“We have people in power who are not in it for the right reasons and creating further divisiveness among people, and passing legislation that is harming our communities,” she said. “Many of these elected officials are going to be up for reelection in November.”

The Arizona legislature is up for grabs this election, along with several seats in Congress that both the Republican and Democratic parties are vying over to cement control at the federal level. 

Razia Shalizi is one newly minted Arizonan who will make her voice heard in November. The 24-year-old fled Afghanistan with her family in 2018 and became a citizen last year. While she hasn’t yet registered to vote, she plans to do so before the Oct. 7 deadline, and her top concern is reproductive freedom. 

The Arizona Abortion Access Act, which is headed for the November ballot, seeks to enshrine abortion as a right in the state constitution, voiding efforts from the Arizona Republicans to ban access to the procedure and nullifying an 1864 near-total ban that is set to be reimplemented in June. Now that she’s a citizen, Shalizi said, she’s looking forward to casting her ballot for what she believes in.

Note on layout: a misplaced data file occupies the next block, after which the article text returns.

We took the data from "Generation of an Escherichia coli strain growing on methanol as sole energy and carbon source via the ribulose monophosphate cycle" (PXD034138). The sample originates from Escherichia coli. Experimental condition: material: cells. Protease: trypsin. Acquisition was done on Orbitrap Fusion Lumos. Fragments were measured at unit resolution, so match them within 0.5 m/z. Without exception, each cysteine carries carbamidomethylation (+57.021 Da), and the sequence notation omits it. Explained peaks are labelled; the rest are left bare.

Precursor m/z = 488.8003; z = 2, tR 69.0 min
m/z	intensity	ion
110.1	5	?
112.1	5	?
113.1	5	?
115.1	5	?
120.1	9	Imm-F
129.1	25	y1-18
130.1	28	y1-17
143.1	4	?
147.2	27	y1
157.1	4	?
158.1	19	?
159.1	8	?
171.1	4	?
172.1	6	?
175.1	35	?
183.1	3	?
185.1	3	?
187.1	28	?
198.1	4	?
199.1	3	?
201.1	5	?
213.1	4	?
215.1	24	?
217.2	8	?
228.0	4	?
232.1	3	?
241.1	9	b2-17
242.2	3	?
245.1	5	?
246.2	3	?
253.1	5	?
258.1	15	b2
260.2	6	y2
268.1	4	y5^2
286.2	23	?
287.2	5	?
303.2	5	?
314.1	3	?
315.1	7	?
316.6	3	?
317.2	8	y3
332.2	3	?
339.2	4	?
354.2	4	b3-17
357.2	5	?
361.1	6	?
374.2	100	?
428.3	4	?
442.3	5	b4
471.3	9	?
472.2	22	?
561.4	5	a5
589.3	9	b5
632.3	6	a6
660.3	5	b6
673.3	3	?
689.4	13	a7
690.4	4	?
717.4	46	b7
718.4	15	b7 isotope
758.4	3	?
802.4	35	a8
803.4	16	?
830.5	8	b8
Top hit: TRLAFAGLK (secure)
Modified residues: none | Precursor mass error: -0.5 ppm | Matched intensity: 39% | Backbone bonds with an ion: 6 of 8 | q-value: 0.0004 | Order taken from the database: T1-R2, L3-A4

“I’m going to be voting this year for women’s rights,” she said. “I wish, for all women, to have their rights and their freedoms.”

And 25-year-old Alex Jurua is focused on backing pro-immigrant candidates. The native of the Republic of Congo is set to finally become a citizen in June. As someone who is both an immigrant and who works with other immigrants, Jurua said hearing hostile rhetoric from lawmakers is disheartening. Once he becomes a citizen, he said he plans to be an active voter and inform as many people as he can about which politicians care about and advocate for all Arizonans, no matter their national origin.  

“When I become a citizen, I will start voting, and I will start electing people that are willing to respond to our views or to our feelings — who will respect our dignity and respect us for who we are,” he said.